Making It Into the Market

Today, we visited Coopedota which is a cooperative that consists of around 900 small farms that work together in order to be competitive within the coffee industry in Costa Rica. This is unique because there are so many different companies working together in a type of democracy. All decisions that are made affect thousands of people throughout the cooperative, so they elect representatives in order to accurately represent the overall views of everyone. This type of management is very different from that of a normal competitor in the coffee industry because there are so many different perspectives than that of one singular plantation. This can cause issues because it is virtually impossible for 900 people to agree on everything.

Even though this is a difficult structure, there are so many benefits that the different farms receive in comparison to if they were to work on their own. These farms all grow their own coffee beans, and then send them to the central receiving portion of the cooperative where the beans are then sorted by quality, region, and certifications. Since these farms are so small, they most likely do not have the funds for their own mill nor do they produce enough coffee to have their own brand and be competitive. Sending their beans to Coopedota eliminates having to purchase all of the equipment for the milling process. If they all had to produce on their own, none of them would be successful enough to stay in business.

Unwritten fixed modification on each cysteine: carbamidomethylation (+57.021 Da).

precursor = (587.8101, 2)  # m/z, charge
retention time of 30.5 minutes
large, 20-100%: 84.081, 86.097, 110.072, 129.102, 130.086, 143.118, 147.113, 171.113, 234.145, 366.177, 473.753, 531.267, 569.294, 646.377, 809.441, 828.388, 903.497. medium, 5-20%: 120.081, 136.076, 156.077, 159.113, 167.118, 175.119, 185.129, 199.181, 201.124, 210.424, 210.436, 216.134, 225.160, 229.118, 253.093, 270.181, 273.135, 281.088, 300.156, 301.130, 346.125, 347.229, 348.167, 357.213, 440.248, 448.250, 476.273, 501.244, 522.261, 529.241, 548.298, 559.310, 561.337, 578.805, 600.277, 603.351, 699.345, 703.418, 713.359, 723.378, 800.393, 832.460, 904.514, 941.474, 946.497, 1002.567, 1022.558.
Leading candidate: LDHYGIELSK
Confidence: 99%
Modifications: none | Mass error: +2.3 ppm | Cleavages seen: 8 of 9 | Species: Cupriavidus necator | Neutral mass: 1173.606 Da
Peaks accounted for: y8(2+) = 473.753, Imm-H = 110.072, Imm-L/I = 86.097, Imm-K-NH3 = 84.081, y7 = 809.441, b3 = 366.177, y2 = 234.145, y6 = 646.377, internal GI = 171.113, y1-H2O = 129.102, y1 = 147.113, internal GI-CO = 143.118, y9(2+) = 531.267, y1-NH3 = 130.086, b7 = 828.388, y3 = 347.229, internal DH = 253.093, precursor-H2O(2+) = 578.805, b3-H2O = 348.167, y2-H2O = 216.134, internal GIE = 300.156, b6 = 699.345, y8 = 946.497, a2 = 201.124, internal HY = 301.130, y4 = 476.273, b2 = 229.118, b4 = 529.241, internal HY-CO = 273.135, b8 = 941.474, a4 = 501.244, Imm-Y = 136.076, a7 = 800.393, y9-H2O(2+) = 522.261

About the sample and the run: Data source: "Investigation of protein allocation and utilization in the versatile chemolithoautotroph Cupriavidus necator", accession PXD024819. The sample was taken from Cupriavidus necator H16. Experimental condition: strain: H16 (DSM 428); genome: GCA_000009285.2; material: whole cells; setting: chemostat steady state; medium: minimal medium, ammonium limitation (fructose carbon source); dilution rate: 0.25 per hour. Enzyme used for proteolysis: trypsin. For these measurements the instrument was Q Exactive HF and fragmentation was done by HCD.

The central Coopedota mill processes most of the beans, but they do have smaller micro-mills in other locations. These micro-mills are used to produce specialty coffee. There are many types of specialty coffee, but one that is very important to Coopedota is the coffee that has the rainforest alliance certification. This certification is obtained by being conscious of the environment throughout the community while living a healthy lifestyle. There are also other certifications that can be obtained such as conventional, AA (which means the coffee is 100% arabica), and then AAA (which means 100% of the beans are mature). Overall, the community of Santa María de Dota is supported by the cooperative. The small companies throughout the community truly benefit from the efforts Coopedota, and they all are better contenders within the market because they are working together.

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